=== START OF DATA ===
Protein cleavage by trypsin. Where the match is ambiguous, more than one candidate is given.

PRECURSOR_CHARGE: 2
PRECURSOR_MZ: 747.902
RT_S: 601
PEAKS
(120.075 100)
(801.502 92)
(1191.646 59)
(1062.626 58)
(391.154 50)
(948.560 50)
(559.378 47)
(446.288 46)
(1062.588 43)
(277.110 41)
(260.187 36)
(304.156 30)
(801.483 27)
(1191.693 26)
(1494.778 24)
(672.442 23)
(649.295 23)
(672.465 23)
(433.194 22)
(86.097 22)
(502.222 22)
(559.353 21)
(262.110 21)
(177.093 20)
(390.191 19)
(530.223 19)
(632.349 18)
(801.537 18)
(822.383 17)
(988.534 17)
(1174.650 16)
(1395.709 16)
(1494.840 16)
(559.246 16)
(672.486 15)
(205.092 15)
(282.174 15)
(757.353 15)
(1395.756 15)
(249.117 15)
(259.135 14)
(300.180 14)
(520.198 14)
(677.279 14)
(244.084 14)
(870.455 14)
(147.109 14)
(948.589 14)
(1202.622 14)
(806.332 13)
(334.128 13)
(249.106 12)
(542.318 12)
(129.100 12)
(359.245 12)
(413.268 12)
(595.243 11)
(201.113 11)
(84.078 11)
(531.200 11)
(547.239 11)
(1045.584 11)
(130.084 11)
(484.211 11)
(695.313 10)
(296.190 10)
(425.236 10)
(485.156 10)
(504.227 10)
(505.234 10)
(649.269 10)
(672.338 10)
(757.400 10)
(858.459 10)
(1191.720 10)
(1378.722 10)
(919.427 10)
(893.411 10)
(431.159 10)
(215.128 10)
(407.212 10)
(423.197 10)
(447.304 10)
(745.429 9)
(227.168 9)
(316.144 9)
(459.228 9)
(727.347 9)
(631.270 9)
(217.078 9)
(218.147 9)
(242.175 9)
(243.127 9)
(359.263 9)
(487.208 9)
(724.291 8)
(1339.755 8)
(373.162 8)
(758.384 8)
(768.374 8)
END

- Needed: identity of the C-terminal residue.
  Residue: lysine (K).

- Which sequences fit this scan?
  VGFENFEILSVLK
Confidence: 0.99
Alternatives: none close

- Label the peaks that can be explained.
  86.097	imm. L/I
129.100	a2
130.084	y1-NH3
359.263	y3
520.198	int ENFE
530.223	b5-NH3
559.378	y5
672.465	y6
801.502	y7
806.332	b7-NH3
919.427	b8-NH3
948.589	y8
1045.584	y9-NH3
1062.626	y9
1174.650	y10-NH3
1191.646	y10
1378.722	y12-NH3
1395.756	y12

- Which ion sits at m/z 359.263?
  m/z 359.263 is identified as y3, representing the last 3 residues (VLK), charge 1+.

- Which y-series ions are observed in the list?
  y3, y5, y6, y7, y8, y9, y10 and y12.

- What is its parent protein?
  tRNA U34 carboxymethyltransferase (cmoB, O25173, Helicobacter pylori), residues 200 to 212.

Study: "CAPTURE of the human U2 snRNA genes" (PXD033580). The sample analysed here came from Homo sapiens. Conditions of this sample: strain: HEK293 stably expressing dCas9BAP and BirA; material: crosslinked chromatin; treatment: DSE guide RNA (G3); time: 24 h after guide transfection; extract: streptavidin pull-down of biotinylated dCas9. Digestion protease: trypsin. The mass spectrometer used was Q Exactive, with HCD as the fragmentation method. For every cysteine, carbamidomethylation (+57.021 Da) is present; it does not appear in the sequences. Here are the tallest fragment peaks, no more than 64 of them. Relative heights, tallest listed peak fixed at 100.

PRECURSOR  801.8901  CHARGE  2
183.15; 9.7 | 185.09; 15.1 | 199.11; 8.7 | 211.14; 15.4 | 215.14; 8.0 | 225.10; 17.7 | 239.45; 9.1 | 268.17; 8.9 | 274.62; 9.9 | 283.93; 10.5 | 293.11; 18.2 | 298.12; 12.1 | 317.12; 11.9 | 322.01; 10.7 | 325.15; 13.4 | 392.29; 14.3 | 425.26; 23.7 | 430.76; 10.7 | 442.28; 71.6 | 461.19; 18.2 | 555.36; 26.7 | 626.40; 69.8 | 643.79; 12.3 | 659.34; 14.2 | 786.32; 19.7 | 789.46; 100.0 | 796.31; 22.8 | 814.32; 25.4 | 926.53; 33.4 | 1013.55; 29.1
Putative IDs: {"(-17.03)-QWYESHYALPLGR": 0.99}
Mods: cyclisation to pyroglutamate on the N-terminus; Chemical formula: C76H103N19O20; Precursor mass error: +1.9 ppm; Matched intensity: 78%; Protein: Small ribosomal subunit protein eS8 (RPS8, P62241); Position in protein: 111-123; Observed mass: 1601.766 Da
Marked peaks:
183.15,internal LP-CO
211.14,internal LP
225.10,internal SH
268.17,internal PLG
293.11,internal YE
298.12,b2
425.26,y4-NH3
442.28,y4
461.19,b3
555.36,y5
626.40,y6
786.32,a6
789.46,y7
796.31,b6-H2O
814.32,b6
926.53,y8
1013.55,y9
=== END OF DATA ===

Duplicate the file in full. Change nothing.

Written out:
Protein cleavage by trypsin. Where the match is ambiguous, more than one candidate is given.

PRECURSOR_CHARGE: 2
PRECURSOR_MZ: 747.902
RT_S: 601
PEAKS
(120.075 100)
(801.502 92)
(1191.646 59)
(1062.626 58)
(391.154 50)
(948.560 50)
(559.378 47)
(446.288 46)
(1062.588 43)
(277.110 41)
(260.187 36)
(304.156 30)
(801.483 27)
(1191.693 26)
(1494.778 24)
(672.442 23)
(649.295 23)
(672.465 23)
(433.194 22)
(86.097 22)
(502.222 22)
(559.353 21)
(262.110 21)
(177.093 20)
(390.191 19)
(530.223 19)
(632.349 18)
(801.537 18)
(822.383 17)
(988.534 17)
(1174.650 16)
(1395.709 16)
(1494.840 16)
(559.246 16)
(672.486 15)
(205.092 15)
(282.174 15)
(757.353 15)
(1395.756 15)
(249.117 15)
(259.135 14)
(300.180 14)
(520.198 14)
(677.279 14)
(244.084 14)
(870.455 14)
(147.109 14)
(948.589 14)
(1202.622 14)
(806.332 13)
(334.128 13)
(249.106 12)
(542.318 12)
(129.100 12)
(359.245 12)
(413.268 12)
(595.243 11)
(201.113 11)
(84.078 11)
(531.200 11)
(547.239 11)
(1045.584 11)
(130.084 11)
(484.211 11)
(695.313 10)
(296.190 10)
(425.236 10)
(485.156 10)
(504.227 10)
(505.234 10)
(649.269 10)
(672.338 10)
(757.400 10)
(858.459 10)
(1191.720 10)
(1378.722 10)
(919.427 10)
(893.411 10)
(431.159 10)
(215.128 10)
(407.212 10)
(423.197 10)
(447.304 10)
(745.429 9)
(227.168 9)
(316.144 9)
(459.228 9)
(727.347 9)
(631.270 9)
(217.078 9)
(218.147 9)
(242.175 9)
(243.127 9)
(359.263 9)
(487.208 9)
(724.291 8)
(1339.755 8)
(373.162 8)
(758.384 8)
(768.374 8)
END

- Needed: identity of the C-terminal residue.
  Residue: lysine (K).

- Which sequences fit this scan?
  VGFENFEILSVLK
Confidence: 0.99
Alternatives: none close

- Label the peaks that can be explained.
  86.097	imm. L/I
129.100	a2
130.084	y1-NH3
359.263	y3
520.198	int ENFE
530.223	b5-NH3
559.378	y5
672.465	y6
801.502	y7
806.332	b7-NH3
919.427	b8-NH3
948.589	y8
1045.584	y9-NH3
1062.626	y9
1174.650	y10-NH3
1191.646	y10
1378.722	y12-NH3
1395.756	y12

- Which ion sits at m/z 359.263?
  m/z 359.263 is identified as y3, representing the last 3 residues (VLK), charge 1+.

- Which y-series ions are observed in the list?
  y3, y5, y6, y7, y8, y9, y10 and y12.

- What is its parent protein?
  tRNA U34 carboxymethyltransferase (cmoB, O25173, Helicobacter pylori), residues 200 to 212.

Study: "CAPTURE of the human U2 snRNA genes" (PXD033580). The sample analysed here came from Homo sapiens. Conditions of this sample: strain: HEK293 stably expressing dCas9BAP and BirA; material: crosslinked chromatin; treatment: DSE guide RNA (G3); time: 24 h after guide transfection; extract: streptavidin pull-down of biotinylated dCas9. Digestion protease: trypsin. The mass spectrometer used was Q Exactive, with HCD as the fragmentation method. For every cysteine, carbamidomethylation (+57.021 Da) is present; it does not appear in the sequences. Here are the tallest fragment peaks, no more than 64 of them. Relative heights, tallest listed peak fixed at 100.

PRECURSOR  801.8901  CHARGE  2
183.15; 9.7 | 185.09; 15.1 | 199.11; 8.7 | 211.14; 15.4 | 215.14; 8.0 | 225.10; 17.7 | 239.45; 9.1 | 268.17; 8.9 | 274.62; 9.9 | 283.93; 10.5 | 293.11; 18.2 | 298.12; 12.1 | 317.12; 11.9 | 322.01; 10.7 | 325.15; 13.4 | 392.29; 14.3 | 425.26; 23.7 | 430.76; 10.7 | 442.28; 71.6 | 461.19; 18.2 | 555.36; 26.7 | 626.40; 69.8 | 643.79; 12.3 | 659.34; 14.2 | 786.32; 19.7 | 789.46; 100.0 | 796.31; 22.8 | 814.32; 25.4 | 926.53; 33.4 | 1013.55; 29.1
Putative IDs: {"(-17.03)-QWYESHYALPLGR": 0.99}
Mods: cyclisation to pyroglutamate on the N-terminus; Chemical formula: C76H103N19O20; Precursor mass error: +1.9 ppm; Matched intensity: 78%; Protein: Small ribosomal subunit protein eS8 (RPS8, P62241); Position in protein: 111-123; Observed mass: 1601.766 Da
Marked peaks:
183.15,internal LP-CO
211.14,internal LP
225.10,internal SH
268.17,internal PLG
293.11,internal YE
298.12,b2
425.26,y4-NH3
442.28,y4
461.19,b3
555.36,y5
626.40,y6
786.32,a6
789.46,y7
796.31,b6-H2O
814.32,b6
926.53,y8
1013.55,y9